A couple of weeks ago my opinion was sought about a very 2019 kind of question. Steven had been pondering the verbal intricacies of our new gender frontiers and asked about which verb conjugation one would use with the singular “they…”
They run for exercise? OR They runs for exercise?
They like it? OR They likes it?
It was a great question, and one I hadn’t recalled being specifically addressed in recent years as big style guides have announced changes. Research opportunity beckoned so I grabbed my handy Chicago 17 and got searching.
In Section 5.48 Chicago recommends against using the singular “they” in formal writing but notes “like singular you, singular they takes a plural verb.” A few sentences later they give the same advice for non-they pronouns: “a number of other gender-neutral singular pronouns are in use, invented for that purpose; forms of these are usually singular and take singular verbs.” In other words, ze/zim/zir gets the same treatment.
The Chicago advice seemed perfectly reasonable to me although I do have a counterpoint. If we use a singular verb form with “they,” then that could eliminate confusion to an audience about whether you’re talking about an individual or a group.
They want to eat pizza. OR They wants to eat pizza.
If we use the second version, our audience would know we’re referring to one person!
In the past I think I’d have felt completely comfortable with what society at large was trying harder to grapple with—back when I was in high school and college it was the acceptance of people who weren’t straight. A couple decades have passed and we’ve come a long way. Our new societal frontiers have more to do with gender: accepting people at different places along the gender spectrum and people whose gender identity may not match what another person dictated when they were born. (Sadly, our challenges with skin tones seem to be evergreen.) These days I’m feeling more like I’m figuring it out along with other people yet doing my best to make it look easy.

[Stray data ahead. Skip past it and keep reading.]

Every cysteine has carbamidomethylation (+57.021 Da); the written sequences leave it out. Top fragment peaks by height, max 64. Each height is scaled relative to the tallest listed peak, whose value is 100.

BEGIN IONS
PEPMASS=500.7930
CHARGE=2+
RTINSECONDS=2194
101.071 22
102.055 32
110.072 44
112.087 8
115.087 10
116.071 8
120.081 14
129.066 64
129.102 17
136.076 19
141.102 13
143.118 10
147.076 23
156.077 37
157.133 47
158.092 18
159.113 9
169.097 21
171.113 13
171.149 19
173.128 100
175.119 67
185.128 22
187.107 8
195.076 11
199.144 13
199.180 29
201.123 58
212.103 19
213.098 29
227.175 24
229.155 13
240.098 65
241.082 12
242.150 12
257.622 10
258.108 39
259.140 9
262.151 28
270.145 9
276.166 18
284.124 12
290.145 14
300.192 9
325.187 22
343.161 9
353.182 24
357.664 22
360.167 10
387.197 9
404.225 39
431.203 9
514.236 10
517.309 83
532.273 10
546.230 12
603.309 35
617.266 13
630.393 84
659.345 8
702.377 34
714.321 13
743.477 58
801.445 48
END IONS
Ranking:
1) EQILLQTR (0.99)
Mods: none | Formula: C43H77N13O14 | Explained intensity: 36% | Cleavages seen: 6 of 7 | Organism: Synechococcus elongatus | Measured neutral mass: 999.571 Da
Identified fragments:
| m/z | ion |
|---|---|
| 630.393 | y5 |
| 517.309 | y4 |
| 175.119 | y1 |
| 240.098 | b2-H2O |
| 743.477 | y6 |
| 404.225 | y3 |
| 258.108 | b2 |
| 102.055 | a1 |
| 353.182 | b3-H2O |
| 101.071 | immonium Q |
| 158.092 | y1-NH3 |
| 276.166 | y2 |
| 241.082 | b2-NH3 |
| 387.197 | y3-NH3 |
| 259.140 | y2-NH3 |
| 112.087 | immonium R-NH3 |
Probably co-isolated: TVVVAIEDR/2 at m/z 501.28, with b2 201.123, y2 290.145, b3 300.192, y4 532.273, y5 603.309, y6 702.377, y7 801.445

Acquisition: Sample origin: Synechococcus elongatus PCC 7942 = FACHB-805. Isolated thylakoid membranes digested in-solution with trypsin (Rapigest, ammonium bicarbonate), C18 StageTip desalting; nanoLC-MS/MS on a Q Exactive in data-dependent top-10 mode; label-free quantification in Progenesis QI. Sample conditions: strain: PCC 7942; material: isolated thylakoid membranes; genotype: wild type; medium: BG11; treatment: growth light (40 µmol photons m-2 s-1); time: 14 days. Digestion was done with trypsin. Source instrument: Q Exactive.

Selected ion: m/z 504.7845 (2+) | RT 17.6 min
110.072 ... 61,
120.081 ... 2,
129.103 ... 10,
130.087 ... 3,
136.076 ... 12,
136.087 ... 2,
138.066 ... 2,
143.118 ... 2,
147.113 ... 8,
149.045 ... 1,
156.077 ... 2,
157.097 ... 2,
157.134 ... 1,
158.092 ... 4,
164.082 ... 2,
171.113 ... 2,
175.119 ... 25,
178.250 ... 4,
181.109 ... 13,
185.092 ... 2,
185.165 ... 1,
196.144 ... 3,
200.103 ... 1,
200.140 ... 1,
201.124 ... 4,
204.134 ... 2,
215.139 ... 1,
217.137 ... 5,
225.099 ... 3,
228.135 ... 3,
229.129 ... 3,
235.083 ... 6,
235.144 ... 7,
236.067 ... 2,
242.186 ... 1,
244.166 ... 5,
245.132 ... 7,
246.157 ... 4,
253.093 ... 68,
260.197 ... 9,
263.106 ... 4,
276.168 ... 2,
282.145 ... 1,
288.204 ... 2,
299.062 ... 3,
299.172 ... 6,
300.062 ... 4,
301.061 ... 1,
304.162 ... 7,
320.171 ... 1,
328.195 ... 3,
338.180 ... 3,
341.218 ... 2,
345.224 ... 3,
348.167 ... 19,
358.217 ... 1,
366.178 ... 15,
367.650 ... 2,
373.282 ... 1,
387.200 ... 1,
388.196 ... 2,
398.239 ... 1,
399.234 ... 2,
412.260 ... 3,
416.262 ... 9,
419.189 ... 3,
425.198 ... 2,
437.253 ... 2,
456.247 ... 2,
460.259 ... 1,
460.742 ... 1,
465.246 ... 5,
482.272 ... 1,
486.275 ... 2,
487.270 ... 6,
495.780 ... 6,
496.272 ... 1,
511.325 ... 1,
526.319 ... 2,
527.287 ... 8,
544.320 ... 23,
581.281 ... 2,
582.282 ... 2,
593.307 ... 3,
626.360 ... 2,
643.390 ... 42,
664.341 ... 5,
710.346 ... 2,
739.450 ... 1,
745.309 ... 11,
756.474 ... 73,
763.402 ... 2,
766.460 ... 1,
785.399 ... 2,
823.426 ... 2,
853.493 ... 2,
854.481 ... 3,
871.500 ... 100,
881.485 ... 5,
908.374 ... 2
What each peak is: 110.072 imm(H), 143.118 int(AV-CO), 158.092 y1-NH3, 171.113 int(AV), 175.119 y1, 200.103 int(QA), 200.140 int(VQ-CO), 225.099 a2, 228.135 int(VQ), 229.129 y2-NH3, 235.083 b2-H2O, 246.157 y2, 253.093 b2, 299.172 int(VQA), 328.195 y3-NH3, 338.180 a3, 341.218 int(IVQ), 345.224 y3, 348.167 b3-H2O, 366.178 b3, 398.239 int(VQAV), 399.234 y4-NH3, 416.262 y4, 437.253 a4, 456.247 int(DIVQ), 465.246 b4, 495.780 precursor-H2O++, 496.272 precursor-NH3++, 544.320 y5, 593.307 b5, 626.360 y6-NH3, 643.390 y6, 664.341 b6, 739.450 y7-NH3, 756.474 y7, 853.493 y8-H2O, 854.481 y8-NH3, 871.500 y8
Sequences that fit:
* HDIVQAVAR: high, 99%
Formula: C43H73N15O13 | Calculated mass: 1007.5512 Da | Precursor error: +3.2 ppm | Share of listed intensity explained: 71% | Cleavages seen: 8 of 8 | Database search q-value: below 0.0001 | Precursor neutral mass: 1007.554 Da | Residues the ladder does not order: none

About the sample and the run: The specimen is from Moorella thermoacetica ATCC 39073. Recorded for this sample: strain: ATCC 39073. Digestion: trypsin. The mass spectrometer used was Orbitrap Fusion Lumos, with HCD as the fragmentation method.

It hasn’t been smooth though, at least not verbally. Two summers ago Steven and I had regular interactions with a person named Lew, whose preferred pronoun was “they.” There were several times when I stopped myself in mid-sentence to pause and say “they,” or sometimes I’d just default to “Lew.” It felt awkward to say “I need to call them to tell them we’ll be late” so I might opt for “I need to call Lew to say we’ll be late.”
Just a day or two after I was pondering Steven’s gender-neutral question, NPR ran an op-ed titled “Even a Grammar Geezer Like Me Can Get Used to Gender Neutral Pronouns.” It gave a nice summation of how we got to where we are and a gentle encouragement that we can all adjust. Scientific American writers point out that announcing pronouns may enable gender bias and discrimination.
Just as we got used to referring to unmarried women as Ms., just as we’ve now got popular television shows with gay main characters and lesbian hosts, with time things will shake out and we’ll collectively figure things out. In the meantime though, it’s better to ask respectful questions than angrily make pronouncements, whether you’re talking to an individual or a addressing a large group.